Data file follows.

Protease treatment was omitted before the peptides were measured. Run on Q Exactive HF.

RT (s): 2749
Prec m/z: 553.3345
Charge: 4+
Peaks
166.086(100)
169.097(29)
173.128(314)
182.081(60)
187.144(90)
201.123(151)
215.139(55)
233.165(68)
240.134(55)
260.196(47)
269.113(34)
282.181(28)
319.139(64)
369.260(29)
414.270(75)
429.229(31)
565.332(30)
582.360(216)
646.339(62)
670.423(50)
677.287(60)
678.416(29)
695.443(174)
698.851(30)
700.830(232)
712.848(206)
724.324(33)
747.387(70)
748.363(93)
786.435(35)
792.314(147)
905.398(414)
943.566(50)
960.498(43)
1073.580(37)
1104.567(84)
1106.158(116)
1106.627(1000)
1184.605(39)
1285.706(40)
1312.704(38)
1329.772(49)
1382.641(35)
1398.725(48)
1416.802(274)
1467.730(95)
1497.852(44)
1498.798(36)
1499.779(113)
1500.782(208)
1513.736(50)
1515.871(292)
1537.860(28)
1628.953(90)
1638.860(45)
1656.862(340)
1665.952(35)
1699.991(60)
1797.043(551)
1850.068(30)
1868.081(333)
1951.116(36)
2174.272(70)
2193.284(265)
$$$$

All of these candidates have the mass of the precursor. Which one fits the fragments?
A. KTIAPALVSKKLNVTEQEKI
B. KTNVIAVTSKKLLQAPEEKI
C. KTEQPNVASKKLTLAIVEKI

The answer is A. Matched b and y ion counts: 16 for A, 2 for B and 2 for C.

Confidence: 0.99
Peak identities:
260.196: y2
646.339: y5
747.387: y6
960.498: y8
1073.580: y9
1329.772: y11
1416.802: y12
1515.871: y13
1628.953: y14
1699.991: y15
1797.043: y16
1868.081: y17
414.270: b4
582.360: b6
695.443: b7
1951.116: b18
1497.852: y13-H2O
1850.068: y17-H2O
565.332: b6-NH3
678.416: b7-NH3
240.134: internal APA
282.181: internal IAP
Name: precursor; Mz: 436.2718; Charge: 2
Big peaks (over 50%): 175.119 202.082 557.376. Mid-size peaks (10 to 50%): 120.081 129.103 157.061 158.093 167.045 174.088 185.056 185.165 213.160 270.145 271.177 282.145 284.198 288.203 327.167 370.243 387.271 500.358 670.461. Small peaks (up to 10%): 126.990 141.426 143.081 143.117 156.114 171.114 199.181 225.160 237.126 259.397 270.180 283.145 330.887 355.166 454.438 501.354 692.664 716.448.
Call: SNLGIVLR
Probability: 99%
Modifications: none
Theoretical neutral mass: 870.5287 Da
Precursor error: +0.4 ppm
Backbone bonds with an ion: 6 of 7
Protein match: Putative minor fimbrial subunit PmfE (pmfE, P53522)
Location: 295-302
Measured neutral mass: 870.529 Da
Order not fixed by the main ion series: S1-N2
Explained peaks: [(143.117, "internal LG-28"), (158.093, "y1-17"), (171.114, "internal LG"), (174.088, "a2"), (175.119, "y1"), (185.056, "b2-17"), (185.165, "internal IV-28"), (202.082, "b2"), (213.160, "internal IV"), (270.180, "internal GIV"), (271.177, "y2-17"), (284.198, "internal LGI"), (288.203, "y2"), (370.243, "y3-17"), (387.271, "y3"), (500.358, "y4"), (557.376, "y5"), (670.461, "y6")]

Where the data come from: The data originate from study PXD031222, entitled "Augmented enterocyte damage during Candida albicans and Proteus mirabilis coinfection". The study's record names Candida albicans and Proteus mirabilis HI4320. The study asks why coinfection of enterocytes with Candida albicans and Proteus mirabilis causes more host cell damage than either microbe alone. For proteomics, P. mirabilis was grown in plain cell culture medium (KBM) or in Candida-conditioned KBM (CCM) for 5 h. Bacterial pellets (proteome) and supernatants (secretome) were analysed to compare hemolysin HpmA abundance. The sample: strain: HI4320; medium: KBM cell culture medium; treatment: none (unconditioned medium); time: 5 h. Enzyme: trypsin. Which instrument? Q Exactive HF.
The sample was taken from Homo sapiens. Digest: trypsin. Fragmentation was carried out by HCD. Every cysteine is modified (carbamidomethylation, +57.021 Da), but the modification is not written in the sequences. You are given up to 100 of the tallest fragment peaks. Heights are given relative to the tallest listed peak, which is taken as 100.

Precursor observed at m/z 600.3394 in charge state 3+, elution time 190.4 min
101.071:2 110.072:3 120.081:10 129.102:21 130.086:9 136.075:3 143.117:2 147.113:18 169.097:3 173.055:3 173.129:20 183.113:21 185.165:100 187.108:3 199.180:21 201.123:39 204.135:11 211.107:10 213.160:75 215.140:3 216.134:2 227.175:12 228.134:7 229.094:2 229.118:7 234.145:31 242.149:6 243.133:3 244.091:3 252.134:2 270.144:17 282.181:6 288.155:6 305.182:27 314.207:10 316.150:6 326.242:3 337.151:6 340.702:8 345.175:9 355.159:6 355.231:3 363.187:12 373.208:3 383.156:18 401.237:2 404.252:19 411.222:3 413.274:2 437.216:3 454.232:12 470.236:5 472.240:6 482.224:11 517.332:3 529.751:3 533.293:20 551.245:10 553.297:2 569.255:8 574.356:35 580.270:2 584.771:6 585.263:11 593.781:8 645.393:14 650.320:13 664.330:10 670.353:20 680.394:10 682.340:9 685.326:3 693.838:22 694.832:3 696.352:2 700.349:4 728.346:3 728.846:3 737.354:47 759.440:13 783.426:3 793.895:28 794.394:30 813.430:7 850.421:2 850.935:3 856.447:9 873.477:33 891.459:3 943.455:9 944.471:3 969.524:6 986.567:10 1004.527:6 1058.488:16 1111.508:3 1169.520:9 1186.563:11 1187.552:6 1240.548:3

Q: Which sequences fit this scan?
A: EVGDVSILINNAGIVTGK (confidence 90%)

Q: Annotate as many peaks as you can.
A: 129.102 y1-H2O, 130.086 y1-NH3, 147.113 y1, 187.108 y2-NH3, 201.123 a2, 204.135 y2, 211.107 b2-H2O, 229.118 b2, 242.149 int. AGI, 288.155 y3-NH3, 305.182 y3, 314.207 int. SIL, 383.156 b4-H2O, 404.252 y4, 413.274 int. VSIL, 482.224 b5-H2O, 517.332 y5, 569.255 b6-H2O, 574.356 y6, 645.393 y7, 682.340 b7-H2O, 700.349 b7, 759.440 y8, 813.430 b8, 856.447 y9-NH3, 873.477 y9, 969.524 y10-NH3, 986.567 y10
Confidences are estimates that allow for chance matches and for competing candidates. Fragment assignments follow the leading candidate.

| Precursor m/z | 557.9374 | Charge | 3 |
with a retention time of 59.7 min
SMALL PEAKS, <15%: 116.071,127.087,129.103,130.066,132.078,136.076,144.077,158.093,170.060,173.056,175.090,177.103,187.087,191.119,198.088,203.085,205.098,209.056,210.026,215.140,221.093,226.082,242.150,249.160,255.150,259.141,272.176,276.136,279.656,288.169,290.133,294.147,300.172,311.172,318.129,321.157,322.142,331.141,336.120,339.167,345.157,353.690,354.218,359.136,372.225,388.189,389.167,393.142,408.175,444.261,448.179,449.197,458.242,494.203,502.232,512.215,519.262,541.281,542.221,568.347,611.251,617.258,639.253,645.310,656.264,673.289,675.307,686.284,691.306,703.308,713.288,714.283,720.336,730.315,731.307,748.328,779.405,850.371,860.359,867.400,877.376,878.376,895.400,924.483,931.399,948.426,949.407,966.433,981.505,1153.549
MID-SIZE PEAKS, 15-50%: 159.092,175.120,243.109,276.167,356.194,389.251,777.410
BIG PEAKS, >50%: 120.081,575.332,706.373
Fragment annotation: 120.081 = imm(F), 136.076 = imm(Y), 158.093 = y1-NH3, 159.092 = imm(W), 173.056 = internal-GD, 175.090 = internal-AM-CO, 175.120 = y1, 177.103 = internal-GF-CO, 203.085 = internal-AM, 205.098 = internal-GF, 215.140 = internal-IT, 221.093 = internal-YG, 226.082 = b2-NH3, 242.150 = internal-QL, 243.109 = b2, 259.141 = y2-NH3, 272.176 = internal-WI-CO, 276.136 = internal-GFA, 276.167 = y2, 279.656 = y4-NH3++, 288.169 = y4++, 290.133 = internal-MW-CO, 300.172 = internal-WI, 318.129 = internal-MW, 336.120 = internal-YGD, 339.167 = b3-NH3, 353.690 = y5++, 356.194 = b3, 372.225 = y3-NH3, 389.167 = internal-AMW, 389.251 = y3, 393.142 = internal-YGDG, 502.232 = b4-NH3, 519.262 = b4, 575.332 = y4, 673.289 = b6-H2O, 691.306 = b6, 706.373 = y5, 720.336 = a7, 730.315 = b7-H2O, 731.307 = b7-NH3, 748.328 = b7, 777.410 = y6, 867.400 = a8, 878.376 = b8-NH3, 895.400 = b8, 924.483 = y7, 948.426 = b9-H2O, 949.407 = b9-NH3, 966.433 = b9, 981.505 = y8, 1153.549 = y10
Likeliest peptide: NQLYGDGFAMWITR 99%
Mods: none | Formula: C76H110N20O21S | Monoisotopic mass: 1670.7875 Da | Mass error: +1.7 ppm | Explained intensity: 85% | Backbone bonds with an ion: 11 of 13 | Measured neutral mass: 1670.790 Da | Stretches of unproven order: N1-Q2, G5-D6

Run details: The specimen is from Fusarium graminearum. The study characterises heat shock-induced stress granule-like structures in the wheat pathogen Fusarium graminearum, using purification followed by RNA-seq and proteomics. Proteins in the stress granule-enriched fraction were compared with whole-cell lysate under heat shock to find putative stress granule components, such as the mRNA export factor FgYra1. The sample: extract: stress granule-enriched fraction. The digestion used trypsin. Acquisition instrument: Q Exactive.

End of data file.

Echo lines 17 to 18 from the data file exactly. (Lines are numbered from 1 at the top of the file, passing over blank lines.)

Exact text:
282.181(28)
319.139(64)